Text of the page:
Mesha Stele

Archaeology brings the Bible to life with this epigraph of Moabite history.
The Mesha Stele on display at the Louvre: The brown fragments are pieces of the original stele, whereas the smoother black material is Ganneau’s reconstruction from the 1870s.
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“[T]he most important discovery ever made in the field of Oriental epigraphy!”

So proclaimed Ernest Renan, French expert of Semitic languages and civilizations. He was speaking about the Mesha Stele (also known as the Moabite Stone). This 3-foot-tall basalt stone holds 34 lines of Phoenician script, or paleo-Hebrew, recording the victories of the Moabite King Mesha. Here are a few excerpts from the text:

I am Mesha, son of Chemosh(-yatti), king of Moab, the Dibonite. … I have built this sanctuary for Chemosh … for he saved me from all aggressors, and made me look upon all mine enemies with contempt. Omri was king of Israel, and oppressed Moab during many days, and Chemosh was angry with his aggressions. His son succeeded him, and he also said, I will oppress Moab …. Now Omri took the land of Madeba, and occupied it in his day, and in the days of his son, 40 years. And Chemosh had mercy on it in my time …. And the men of Gad dwelled in the country of Ataroth from ancient times, and the king of Israel fortified Ataroth. …

And Chemosh said to me, Go take Nebo against Israel, and I went in the night and I fought against it from the break of day till noon, and I took it: and I killed in all 7,000 men, but I did not kill the women and maidens, for I devoted them to Ashtar-Chemosh; and I took from it the vessels of yhwh, and offered them before Chemosh ….

Archaeologist Charles Clermont-Ganneau (1846–1923)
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Rumors about the stele being in the possession of local Bedouin people reached French archaeologist Charles Clermont-Ganneau in 1868. Since it was not safe to travel freely through the country, Clermont-Ganneau sent Arab intermediaries in 1869 to make a schematic copy and a stamp impression, both of which confirmed the importance of the stele. In the following years, the stele was broken and distributed between the tribes—then, piece by piece, it was put on the antiquities market in Jerusalem. Clermont-Ganneau acquired two of the largest pieces and other fragments; other institutions added to it throughout the years. Because of Clermont-Ganneau’s representations of the complete stele, experts were able to piece together the fragments and fill in the gaps.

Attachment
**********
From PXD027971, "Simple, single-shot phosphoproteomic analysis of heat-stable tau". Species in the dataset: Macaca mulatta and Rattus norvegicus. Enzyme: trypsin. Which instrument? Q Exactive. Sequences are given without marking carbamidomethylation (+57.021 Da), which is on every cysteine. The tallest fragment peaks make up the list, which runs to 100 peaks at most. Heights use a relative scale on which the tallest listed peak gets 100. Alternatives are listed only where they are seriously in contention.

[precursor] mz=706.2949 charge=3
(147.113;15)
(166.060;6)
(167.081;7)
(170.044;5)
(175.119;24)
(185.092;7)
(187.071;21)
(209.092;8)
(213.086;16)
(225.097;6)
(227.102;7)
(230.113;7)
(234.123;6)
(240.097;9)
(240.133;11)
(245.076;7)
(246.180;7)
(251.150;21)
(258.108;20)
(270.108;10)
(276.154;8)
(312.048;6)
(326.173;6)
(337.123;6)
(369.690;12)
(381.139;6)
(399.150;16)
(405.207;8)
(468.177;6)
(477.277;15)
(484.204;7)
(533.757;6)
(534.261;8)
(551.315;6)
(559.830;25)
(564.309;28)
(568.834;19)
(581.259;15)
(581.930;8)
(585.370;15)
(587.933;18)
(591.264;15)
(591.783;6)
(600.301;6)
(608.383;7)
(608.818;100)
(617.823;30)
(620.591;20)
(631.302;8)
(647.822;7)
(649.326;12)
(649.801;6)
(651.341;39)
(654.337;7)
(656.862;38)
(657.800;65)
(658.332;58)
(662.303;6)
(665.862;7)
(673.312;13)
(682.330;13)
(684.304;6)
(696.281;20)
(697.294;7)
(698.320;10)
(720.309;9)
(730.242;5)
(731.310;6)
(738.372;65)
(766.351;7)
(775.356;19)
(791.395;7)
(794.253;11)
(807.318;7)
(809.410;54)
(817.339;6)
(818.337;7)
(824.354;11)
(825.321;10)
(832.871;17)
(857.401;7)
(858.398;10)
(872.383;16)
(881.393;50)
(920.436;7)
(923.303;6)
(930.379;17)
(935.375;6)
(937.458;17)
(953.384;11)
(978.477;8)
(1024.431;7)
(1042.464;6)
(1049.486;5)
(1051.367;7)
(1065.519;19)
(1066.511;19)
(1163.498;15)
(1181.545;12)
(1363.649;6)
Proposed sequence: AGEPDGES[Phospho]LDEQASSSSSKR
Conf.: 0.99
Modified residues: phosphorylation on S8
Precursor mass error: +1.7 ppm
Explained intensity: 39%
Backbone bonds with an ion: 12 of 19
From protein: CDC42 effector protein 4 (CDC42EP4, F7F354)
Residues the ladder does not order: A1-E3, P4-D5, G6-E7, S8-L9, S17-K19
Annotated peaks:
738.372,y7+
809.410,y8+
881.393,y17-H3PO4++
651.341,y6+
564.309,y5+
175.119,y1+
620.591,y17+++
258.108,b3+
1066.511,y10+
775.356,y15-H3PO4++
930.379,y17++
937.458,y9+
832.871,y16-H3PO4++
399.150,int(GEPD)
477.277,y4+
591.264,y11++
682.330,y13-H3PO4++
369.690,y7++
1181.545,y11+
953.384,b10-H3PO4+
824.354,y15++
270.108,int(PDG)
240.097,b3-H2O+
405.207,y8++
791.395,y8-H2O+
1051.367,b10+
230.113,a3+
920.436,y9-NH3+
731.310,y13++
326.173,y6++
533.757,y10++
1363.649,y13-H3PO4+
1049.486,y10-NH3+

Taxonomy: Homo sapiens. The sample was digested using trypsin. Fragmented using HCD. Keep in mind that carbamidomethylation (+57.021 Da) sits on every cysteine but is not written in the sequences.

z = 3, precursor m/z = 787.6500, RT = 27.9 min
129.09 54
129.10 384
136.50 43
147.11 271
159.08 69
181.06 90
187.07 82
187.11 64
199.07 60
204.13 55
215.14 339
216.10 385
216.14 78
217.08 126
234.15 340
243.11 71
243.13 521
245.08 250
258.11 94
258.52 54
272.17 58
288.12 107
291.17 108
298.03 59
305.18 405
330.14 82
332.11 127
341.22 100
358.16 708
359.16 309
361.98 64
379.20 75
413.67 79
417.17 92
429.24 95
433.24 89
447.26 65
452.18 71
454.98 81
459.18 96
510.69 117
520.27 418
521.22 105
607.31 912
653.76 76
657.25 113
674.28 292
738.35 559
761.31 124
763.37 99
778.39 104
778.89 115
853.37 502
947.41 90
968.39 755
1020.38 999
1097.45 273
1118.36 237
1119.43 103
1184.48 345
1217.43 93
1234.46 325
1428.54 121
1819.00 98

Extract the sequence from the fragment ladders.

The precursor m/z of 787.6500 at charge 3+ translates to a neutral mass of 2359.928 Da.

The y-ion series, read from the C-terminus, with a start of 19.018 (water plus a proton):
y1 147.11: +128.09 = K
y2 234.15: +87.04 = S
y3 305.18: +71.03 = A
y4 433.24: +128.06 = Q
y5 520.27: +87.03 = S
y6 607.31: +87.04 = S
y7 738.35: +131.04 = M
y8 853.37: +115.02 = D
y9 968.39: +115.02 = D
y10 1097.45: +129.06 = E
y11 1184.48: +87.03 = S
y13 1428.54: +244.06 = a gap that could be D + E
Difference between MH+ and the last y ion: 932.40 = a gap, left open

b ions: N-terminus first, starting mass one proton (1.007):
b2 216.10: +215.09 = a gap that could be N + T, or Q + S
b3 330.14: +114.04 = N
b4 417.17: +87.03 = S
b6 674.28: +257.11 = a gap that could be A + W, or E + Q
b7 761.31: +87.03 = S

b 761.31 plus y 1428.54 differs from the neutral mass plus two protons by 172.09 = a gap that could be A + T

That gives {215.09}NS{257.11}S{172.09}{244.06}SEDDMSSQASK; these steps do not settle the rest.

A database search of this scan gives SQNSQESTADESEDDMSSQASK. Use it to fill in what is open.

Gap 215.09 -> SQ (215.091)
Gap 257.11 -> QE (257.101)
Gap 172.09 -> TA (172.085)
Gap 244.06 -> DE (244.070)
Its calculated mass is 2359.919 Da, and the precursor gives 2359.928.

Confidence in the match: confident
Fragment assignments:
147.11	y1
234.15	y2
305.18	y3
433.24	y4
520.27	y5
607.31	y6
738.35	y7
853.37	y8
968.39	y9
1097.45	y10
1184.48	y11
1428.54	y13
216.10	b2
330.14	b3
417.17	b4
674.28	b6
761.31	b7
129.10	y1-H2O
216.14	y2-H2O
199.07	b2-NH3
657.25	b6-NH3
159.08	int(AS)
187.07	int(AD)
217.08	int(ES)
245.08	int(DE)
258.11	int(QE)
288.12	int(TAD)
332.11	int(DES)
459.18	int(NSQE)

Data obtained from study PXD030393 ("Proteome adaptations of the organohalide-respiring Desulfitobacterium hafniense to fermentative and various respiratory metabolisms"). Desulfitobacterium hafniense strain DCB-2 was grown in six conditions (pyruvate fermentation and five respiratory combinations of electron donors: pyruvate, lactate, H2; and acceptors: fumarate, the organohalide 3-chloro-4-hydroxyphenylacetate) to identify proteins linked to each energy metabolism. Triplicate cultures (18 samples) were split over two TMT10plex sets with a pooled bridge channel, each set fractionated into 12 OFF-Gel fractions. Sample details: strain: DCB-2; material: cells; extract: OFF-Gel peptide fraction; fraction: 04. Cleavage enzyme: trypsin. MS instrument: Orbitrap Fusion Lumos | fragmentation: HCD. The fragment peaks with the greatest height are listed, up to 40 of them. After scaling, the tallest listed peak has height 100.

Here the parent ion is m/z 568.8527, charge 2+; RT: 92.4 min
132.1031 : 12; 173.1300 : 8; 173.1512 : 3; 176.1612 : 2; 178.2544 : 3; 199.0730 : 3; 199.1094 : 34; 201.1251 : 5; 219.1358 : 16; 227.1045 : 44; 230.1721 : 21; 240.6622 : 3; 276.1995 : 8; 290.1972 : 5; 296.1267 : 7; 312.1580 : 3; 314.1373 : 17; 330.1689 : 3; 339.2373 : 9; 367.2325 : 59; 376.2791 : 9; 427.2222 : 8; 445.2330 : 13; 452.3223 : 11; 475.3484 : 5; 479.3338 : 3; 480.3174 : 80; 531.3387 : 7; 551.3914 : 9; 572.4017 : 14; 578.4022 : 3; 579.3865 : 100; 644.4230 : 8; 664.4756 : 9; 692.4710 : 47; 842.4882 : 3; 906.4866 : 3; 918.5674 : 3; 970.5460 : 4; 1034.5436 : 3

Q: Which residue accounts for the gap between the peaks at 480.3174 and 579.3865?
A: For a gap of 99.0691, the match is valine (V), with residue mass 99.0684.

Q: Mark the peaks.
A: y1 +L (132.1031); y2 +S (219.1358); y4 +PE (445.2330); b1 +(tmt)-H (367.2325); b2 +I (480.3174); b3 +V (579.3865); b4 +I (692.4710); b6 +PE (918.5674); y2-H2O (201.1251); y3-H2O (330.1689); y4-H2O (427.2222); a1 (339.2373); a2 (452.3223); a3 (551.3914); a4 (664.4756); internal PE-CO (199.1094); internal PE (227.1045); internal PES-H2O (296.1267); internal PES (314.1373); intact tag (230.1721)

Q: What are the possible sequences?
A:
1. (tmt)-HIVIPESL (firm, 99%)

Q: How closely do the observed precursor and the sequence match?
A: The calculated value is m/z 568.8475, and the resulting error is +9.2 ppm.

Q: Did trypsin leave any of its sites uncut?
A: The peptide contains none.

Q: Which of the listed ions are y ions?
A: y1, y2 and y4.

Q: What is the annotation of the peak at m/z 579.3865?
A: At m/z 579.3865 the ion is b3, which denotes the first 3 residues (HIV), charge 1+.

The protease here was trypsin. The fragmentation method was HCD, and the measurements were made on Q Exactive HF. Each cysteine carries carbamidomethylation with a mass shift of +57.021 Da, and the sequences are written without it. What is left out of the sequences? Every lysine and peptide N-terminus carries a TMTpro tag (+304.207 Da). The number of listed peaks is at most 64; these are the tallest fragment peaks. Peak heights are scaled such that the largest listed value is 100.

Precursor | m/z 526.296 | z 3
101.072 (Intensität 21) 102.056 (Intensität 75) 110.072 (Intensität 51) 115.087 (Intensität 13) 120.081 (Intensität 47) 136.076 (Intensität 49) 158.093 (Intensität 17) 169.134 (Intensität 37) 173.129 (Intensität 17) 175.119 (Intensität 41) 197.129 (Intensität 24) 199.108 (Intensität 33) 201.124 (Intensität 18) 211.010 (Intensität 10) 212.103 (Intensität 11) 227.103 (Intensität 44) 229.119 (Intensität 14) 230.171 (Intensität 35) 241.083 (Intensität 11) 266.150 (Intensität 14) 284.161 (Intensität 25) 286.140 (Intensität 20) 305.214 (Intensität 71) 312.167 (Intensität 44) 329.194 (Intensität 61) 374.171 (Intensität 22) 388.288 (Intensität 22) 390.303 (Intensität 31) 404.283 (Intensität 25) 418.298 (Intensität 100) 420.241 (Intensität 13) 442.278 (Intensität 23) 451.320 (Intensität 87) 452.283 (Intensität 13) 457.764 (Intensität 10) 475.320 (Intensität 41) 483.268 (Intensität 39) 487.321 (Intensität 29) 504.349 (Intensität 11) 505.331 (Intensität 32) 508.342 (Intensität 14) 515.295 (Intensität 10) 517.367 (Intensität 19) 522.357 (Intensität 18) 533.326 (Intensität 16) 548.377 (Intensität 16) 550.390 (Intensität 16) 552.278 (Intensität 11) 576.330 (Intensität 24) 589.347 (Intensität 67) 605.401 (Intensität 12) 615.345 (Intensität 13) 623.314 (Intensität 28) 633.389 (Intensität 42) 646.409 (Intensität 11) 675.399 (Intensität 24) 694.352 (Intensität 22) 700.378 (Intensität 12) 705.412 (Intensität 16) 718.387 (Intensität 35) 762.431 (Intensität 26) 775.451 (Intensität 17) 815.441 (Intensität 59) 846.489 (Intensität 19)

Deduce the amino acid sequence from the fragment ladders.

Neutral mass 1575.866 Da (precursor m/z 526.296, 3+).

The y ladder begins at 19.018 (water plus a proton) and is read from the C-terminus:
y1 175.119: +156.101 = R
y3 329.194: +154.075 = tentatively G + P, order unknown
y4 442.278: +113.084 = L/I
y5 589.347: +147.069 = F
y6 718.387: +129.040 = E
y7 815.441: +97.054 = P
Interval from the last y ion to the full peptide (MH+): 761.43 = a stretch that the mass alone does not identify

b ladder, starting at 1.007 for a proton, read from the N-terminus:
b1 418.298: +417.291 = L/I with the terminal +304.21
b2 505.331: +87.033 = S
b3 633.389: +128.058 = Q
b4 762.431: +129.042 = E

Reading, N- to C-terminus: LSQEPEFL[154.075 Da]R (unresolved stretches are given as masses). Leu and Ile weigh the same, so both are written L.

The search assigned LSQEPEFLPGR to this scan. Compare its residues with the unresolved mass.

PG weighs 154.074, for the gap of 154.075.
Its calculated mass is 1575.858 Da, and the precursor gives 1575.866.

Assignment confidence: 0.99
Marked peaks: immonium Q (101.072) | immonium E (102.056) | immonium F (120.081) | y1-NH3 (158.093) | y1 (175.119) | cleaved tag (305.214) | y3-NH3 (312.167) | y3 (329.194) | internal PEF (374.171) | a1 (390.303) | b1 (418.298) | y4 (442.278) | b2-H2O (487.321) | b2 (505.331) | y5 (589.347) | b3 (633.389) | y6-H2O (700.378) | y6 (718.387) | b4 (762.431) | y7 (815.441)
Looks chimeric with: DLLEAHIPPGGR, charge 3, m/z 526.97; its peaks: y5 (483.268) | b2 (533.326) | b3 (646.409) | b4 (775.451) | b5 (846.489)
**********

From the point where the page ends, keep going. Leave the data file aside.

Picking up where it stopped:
Once interpreted, the stele became the main secular source of history for the Moabite people. And it becomes biblically momentous when placed next to the Bible.

Ancient Dhiban with modern settlement in the background, looking south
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Some of the most significant references backing up biblical text are King Mesha’s record of his rebellion against his Israelite overlords. He names specifically the Israelite King Omri (2 Kings 1, 3-4); the Israelite God yhwh, the earliest absolute reference to Him; the tribe of Gad, dwelling in ancient Moabite territory (Joshua 13); and he confirms Chemosh as the main god of the Moabite people.

Probably the most important reference, however, is King Mesha’s reference to the house of David.

In 1994, French scholar André Lemaire was studying the stele and reconstructed the 31st line which reads,

“[to herd] the small cattle of the land, and Horonain, in it dwelt house of [D]VD…”

King Mesha boasts of capturing territory belonging to the “house of [D]VD,” placing his herds there to graze. Though one letter of DVD is not complete, Lemaire stated that any other reading than David would be an awkward fit. This makes the stele one of three specific archaeological references to the biblical King David!